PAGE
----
Dry Verge Technology

Technical Article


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We have recently been contacted by a home owner who has had problems with fascia boards where these are being used as overcladding, a subject we have talked about previously in one of our articles. Whilst carrying out the work to replace the fascia and soffit boards he came across problems with the cement verge that is to the end of the roof allowing water in. Whilst this cement technique has been used for many years there are now other alternatives available. Dry Verges are considered in the following article.


Cement verge
If you look closely you can see cracks to the left hand side that have been filled in with cement mortar. It is only a matter of time before they open up again.


This is a cement verge which has been clipped which tends to happen in high wind areas. To be sure the tiles dont lift clips also tend to be in areas where cracking can occur to the verge.
Dry verge system. Interesting lack of skill to the fascia and soffit board with the hole opening in it.


Dry verge at the ridge level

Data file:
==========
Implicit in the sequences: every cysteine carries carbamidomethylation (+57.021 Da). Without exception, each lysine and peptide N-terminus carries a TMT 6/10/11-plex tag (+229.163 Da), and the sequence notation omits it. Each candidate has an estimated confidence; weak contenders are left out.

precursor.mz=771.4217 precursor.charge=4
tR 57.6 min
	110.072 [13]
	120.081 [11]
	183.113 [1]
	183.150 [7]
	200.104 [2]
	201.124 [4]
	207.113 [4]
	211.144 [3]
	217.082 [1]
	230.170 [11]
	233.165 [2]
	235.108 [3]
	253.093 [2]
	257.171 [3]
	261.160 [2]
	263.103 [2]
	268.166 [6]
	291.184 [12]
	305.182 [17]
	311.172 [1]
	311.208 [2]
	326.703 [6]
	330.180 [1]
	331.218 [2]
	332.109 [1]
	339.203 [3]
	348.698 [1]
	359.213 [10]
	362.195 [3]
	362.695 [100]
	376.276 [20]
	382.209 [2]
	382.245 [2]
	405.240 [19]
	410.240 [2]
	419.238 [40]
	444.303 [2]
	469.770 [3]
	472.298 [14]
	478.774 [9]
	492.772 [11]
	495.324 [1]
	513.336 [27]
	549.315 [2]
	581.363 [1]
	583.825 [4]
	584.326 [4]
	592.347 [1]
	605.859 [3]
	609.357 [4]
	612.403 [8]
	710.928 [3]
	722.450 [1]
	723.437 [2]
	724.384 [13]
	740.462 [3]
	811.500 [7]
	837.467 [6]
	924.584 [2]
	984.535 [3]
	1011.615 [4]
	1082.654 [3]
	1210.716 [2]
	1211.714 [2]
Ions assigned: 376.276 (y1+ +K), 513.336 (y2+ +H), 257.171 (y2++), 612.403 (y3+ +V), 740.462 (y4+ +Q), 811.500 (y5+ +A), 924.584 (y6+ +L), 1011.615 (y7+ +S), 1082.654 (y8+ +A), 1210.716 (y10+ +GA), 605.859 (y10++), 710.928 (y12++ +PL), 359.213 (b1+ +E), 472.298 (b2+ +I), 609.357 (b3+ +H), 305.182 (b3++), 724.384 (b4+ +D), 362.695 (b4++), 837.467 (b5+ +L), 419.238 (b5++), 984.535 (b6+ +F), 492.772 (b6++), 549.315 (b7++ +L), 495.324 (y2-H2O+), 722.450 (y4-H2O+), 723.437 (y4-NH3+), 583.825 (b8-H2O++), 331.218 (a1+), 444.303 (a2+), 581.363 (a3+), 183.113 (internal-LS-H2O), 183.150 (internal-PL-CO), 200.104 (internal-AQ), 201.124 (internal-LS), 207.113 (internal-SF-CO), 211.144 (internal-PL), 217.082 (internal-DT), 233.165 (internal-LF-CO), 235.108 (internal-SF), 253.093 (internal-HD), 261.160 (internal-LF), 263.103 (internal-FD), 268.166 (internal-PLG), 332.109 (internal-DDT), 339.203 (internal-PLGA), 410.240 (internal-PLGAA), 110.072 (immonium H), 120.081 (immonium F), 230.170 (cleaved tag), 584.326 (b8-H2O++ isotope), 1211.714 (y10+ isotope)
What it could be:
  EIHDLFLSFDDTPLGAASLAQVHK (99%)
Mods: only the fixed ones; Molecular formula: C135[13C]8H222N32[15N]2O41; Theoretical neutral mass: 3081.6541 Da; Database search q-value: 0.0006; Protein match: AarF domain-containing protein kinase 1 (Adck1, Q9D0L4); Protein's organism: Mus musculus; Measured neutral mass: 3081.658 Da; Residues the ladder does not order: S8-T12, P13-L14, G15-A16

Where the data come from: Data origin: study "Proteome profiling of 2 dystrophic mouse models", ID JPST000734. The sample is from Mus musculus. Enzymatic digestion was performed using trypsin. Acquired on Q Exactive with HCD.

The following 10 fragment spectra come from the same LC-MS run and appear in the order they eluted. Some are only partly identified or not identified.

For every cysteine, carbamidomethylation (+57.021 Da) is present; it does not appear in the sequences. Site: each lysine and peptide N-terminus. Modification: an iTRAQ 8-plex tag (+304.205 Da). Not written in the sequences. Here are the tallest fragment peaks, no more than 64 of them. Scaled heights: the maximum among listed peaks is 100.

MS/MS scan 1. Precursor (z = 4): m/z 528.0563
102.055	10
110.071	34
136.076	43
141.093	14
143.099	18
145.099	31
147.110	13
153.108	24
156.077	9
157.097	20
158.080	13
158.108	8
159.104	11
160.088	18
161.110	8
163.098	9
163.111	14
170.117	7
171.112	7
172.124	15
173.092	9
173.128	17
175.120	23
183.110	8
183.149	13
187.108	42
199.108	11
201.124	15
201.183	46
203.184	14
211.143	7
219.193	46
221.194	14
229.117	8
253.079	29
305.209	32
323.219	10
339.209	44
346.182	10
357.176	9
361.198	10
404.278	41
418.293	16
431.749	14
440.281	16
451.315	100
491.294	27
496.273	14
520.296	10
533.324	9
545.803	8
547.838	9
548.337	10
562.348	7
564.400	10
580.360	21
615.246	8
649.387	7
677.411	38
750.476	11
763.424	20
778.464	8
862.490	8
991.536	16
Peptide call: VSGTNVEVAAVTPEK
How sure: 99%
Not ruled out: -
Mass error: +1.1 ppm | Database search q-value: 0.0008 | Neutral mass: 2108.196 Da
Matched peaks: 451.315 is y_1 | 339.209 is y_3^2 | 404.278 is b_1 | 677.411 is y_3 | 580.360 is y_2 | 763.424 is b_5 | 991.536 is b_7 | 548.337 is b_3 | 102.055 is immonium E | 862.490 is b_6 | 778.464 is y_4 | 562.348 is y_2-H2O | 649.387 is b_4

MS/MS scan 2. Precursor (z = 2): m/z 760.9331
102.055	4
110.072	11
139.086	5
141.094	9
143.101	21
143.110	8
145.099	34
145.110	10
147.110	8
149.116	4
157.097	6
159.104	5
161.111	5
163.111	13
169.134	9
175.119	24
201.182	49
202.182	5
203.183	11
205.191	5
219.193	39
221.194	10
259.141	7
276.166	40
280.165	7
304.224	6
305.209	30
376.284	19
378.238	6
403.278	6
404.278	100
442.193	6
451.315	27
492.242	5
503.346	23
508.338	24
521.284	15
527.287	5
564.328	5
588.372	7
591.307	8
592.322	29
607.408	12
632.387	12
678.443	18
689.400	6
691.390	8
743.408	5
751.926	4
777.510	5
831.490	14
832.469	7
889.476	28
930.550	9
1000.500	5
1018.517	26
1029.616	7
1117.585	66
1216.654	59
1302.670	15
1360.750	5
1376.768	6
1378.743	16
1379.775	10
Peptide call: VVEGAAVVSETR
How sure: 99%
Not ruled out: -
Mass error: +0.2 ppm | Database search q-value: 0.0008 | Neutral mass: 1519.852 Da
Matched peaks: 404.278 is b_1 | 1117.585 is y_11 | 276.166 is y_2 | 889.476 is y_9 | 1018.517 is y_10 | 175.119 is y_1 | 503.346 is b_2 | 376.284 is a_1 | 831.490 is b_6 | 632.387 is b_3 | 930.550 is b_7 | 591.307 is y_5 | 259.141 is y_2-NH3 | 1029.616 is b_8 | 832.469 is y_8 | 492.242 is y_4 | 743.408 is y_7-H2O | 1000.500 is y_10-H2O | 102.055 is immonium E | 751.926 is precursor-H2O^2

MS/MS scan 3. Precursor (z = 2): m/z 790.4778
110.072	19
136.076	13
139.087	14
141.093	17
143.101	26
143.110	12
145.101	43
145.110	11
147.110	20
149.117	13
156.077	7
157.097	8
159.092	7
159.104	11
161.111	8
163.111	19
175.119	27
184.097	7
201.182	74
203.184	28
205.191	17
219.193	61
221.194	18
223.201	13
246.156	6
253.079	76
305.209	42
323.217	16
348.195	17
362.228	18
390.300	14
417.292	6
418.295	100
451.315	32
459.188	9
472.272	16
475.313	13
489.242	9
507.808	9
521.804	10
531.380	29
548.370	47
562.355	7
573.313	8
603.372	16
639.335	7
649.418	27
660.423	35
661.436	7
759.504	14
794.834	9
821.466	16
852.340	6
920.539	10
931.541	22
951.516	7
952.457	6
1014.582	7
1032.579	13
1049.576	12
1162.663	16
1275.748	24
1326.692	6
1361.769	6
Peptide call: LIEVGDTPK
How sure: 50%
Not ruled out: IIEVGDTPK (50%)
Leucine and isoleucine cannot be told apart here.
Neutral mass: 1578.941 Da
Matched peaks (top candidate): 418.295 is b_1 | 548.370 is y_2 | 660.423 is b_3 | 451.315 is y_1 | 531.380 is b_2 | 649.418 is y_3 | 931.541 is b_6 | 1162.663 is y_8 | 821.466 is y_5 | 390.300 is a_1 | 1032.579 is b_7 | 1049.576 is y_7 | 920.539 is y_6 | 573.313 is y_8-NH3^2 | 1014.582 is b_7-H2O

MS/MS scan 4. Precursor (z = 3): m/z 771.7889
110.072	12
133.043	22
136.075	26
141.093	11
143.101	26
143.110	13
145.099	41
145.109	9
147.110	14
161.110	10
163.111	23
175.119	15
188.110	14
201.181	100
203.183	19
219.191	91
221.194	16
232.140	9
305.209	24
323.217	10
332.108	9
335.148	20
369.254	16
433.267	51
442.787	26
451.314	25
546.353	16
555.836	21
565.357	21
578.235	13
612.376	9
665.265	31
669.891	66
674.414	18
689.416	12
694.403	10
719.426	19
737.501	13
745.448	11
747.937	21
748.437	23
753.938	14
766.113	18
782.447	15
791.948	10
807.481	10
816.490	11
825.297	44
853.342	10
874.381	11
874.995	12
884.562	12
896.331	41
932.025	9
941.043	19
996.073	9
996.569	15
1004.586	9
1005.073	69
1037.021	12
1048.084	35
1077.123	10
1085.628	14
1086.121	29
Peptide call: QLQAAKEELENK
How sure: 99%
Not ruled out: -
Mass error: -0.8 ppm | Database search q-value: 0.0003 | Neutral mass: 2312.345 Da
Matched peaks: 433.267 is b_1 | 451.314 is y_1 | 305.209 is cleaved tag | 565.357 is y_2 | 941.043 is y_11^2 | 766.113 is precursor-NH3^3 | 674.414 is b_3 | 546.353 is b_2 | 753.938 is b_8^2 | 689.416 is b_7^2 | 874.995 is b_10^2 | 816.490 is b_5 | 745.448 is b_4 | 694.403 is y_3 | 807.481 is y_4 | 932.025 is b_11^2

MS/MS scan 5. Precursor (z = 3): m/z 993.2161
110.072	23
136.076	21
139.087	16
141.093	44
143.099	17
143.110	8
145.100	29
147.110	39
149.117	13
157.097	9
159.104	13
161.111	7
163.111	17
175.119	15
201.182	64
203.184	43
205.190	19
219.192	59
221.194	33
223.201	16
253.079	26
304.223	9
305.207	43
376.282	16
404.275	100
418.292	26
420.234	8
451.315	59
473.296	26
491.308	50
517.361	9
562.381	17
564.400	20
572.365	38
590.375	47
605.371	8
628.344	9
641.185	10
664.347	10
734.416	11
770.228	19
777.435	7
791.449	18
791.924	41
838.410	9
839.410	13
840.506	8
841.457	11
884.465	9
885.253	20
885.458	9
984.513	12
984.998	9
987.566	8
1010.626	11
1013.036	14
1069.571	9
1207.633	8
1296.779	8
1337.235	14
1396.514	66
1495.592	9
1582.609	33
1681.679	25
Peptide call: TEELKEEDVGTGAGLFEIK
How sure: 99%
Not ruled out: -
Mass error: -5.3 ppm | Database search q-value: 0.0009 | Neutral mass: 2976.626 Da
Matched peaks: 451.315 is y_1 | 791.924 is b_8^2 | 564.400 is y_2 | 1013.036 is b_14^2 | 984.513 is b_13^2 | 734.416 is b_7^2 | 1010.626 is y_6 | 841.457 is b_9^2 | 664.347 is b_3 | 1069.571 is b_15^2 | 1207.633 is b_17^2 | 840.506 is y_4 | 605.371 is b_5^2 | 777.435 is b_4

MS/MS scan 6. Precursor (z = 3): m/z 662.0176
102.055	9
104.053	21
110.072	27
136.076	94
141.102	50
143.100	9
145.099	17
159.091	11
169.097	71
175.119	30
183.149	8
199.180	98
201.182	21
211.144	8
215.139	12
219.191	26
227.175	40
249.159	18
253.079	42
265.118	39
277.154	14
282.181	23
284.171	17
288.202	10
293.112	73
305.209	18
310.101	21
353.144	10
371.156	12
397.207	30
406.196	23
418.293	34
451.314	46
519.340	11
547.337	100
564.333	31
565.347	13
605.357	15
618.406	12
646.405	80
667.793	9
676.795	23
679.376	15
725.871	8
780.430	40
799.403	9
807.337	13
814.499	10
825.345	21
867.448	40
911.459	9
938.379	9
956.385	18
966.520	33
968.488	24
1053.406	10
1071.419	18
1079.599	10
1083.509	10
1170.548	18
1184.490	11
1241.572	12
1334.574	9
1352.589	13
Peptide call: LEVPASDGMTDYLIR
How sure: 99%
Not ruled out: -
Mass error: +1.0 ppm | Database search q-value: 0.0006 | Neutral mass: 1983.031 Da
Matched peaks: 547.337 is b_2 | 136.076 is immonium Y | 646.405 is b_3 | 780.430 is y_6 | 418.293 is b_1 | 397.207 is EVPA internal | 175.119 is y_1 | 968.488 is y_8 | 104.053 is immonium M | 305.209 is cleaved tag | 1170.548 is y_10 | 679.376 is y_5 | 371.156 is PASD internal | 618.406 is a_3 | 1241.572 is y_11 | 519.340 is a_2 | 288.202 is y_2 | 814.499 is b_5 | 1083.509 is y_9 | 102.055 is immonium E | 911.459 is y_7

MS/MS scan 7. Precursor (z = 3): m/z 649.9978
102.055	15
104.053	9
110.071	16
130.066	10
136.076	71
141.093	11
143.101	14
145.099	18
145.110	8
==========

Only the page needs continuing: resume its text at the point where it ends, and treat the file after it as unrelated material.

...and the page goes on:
Cement verge with smaller tiles



Gaps left for the water to get in

Close up of gaps

Dry Verge



For many years we have used cement at the verge of our roofs to fill in the gap at the end of the tile. The problem with this is that cement is traditionally being used which cracks over time and allows water in. The water can then cause deterioration to the adjoining baton which holds the roof tiles or slates in place. A way around this is to use dry verge technology which is a plastic shoe that fits on the edge of the verge and stops the dampness getting in. The solving of this problem when we researched it further seems to lead to other problems.



Cement verges have been used for many years and was almost the introduction of cement in the War Years. A typical house may look as follows:






One brick chimney

Main Roof:

Pitched and clad with a concrete tile


Gutters and Downpipes:



Soil and Vent Pipe:





Brick in stretcher bond (assumed)

External Joinery:

Plastic fascia and soffit boards and double glazed timber windows



Stripped concrete foundations



This is a fairly common construction for a new property on good quality ground and it is typical of the majority of houses subject to local variations such as slates rather than concrete tile roofs or pantile roofs in some areas are required such as Norfolk and Suffolk. We are going to look at the verge of where the tile is.

We have used the term assumed' as we have not opened up the structure.



Executive summaries are always dangerous as they try and encapsulate relatively complex problems in a few precise and succinct words. Having said that here is our executive summary and recommendations: